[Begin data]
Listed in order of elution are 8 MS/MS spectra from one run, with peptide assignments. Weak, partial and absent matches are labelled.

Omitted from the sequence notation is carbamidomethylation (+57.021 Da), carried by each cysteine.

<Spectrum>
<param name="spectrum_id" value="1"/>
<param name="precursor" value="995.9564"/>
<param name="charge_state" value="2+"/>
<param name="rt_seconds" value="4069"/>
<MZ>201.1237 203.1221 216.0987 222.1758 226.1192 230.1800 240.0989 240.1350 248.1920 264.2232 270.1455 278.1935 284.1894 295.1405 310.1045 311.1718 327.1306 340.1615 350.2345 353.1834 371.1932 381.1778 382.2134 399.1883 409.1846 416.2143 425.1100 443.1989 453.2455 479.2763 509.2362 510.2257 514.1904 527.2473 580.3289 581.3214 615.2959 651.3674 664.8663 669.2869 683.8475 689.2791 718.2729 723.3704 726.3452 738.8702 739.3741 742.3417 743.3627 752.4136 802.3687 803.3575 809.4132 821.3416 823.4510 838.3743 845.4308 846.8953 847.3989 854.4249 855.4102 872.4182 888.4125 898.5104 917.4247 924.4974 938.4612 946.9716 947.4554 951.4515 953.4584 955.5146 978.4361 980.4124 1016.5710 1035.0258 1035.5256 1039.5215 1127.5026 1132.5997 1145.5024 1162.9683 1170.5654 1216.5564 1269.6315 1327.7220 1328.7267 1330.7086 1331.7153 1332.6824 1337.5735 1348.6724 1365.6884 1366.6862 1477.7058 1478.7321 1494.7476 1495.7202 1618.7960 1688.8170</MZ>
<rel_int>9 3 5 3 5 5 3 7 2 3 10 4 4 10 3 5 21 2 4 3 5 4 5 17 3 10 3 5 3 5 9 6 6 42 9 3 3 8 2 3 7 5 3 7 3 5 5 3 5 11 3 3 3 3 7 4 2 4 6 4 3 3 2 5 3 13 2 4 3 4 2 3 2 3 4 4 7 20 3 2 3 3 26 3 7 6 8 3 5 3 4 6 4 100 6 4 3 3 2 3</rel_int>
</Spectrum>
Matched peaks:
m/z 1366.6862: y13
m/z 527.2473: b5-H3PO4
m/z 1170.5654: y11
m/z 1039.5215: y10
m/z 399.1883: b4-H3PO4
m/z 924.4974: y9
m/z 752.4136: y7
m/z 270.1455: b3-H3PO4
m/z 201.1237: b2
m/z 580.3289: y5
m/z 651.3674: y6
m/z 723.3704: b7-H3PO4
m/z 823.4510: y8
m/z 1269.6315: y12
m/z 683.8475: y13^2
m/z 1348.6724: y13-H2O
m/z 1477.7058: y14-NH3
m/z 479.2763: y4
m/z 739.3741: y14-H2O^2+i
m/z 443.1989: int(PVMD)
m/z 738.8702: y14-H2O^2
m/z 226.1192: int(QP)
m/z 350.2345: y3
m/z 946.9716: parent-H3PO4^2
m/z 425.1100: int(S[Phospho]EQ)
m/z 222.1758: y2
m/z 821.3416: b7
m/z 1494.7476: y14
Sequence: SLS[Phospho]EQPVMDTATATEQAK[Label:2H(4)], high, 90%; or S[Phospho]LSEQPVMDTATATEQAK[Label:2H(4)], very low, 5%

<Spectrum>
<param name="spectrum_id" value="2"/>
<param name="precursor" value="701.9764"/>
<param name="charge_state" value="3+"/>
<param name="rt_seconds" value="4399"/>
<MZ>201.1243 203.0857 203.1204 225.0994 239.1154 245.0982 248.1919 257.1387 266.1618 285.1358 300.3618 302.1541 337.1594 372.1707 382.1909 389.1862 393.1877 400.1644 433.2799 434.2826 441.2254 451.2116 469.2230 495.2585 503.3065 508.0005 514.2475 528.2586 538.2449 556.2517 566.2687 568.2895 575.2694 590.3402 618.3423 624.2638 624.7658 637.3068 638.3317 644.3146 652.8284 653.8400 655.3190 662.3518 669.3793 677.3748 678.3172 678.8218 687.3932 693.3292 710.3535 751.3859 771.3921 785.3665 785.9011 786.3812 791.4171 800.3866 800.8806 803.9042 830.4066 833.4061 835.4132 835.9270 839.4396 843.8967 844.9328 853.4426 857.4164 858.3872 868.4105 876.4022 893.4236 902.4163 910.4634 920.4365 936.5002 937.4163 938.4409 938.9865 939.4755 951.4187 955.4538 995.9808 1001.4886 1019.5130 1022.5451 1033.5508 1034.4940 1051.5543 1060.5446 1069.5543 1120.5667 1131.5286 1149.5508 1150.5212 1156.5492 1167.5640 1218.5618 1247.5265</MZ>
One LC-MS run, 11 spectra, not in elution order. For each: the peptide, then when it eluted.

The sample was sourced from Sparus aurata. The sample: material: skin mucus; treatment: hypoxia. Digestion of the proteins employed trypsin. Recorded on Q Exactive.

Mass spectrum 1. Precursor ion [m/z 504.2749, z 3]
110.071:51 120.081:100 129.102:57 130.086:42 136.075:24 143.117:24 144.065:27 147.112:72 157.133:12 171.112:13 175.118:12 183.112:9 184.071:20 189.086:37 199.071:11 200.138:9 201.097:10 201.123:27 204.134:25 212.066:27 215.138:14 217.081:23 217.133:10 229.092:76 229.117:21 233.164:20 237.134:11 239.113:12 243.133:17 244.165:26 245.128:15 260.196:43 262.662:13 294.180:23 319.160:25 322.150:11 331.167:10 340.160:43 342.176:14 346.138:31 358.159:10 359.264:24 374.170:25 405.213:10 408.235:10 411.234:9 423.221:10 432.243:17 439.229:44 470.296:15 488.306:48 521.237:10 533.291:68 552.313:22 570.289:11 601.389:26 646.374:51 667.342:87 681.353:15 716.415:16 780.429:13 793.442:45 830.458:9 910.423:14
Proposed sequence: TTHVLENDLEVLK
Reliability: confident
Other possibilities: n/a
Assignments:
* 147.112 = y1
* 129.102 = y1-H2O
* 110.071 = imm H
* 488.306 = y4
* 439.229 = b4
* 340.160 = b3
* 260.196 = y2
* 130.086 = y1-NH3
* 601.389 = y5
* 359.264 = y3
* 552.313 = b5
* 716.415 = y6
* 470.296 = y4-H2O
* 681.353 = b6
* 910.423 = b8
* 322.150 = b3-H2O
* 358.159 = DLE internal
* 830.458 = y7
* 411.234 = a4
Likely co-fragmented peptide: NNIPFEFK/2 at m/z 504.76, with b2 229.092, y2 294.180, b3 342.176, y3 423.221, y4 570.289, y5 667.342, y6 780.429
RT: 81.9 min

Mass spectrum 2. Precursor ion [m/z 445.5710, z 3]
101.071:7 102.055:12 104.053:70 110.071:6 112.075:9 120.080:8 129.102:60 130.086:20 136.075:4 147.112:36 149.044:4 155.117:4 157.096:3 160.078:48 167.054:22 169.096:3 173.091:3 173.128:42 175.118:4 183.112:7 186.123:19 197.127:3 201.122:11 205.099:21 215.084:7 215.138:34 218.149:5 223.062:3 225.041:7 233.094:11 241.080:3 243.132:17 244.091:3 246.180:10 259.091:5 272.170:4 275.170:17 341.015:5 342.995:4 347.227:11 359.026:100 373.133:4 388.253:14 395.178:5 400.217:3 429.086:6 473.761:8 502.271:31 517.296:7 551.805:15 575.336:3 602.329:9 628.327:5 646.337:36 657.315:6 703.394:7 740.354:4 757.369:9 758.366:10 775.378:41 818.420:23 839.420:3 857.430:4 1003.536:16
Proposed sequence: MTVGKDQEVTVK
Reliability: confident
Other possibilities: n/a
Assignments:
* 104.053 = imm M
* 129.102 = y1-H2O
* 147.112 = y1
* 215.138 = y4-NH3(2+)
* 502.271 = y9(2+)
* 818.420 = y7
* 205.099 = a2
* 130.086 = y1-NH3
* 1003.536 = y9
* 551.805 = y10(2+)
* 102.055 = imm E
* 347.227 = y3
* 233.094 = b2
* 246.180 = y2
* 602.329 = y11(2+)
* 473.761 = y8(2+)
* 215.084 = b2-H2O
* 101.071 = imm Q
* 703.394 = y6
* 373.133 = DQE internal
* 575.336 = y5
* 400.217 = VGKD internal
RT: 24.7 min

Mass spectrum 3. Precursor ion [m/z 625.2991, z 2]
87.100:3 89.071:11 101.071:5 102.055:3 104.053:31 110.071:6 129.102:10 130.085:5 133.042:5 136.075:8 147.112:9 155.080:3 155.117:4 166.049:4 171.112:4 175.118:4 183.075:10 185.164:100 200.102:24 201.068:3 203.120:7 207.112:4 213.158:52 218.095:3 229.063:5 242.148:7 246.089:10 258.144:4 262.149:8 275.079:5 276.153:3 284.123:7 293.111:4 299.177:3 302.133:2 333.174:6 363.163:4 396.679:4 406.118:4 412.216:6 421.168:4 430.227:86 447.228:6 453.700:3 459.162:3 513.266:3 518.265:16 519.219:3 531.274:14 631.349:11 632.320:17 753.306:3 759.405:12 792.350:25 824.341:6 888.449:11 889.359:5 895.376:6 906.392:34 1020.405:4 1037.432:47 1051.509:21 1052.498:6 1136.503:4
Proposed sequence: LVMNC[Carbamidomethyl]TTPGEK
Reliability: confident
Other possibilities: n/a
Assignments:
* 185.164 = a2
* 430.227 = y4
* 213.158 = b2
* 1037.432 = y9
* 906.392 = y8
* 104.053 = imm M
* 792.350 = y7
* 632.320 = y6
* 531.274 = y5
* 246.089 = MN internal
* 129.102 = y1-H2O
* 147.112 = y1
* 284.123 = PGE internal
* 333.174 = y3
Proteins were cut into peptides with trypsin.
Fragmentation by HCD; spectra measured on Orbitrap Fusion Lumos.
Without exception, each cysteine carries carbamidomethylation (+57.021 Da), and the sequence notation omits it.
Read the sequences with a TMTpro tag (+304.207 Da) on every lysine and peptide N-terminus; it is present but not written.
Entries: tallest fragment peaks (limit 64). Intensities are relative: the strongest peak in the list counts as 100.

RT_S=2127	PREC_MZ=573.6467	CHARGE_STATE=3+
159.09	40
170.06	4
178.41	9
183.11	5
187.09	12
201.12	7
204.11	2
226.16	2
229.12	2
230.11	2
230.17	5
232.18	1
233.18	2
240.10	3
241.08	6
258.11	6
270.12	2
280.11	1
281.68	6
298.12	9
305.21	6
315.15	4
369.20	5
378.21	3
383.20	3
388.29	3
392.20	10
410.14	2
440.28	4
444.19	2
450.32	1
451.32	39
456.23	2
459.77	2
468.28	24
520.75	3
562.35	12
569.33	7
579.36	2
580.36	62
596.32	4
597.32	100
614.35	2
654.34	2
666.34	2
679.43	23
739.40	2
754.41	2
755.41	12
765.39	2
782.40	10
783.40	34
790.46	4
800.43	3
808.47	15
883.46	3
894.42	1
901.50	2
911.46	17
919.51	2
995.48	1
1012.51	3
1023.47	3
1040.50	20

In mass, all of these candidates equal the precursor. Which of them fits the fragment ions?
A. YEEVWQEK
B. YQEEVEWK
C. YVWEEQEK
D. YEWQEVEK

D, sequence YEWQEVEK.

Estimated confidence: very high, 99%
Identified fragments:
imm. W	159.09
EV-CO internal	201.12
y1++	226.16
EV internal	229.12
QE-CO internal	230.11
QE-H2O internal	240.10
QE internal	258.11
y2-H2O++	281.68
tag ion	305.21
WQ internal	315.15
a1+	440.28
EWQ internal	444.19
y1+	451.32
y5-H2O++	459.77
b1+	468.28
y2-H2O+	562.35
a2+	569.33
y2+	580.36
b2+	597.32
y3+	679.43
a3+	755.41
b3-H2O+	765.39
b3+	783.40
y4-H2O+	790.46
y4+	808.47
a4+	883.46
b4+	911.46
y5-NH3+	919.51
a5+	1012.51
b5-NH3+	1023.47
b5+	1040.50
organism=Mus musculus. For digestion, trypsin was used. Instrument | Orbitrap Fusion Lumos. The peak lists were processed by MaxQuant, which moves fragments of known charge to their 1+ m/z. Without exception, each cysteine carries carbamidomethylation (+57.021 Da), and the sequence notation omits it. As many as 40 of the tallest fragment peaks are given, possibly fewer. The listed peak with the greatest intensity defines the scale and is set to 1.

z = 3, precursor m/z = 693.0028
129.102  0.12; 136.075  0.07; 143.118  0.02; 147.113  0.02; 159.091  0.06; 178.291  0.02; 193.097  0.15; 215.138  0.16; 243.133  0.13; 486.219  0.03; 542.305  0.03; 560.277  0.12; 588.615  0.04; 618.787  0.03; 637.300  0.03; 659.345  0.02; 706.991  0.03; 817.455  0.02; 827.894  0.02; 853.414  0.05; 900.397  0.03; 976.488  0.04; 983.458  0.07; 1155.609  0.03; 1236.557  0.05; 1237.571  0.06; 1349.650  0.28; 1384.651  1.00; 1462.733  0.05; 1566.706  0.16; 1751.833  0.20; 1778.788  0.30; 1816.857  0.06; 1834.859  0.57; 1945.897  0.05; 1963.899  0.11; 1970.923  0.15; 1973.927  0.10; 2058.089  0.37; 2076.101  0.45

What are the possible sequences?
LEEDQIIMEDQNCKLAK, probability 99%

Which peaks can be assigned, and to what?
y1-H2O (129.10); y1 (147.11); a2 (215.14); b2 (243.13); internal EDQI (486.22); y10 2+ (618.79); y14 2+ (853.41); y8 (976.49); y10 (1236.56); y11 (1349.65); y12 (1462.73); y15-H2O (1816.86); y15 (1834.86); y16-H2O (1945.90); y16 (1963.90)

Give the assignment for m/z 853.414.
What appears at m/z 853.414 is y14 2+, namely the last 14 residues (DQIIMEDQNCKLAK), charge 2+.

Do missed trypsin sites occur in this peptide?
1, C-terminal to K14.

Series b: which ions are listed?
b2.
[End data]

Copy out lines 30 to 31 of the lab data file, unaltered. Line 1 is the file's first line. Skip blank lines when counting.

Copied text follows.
m/z 739.3741: y14-H2O^2+i
m/z 443.1989: int(PVMD)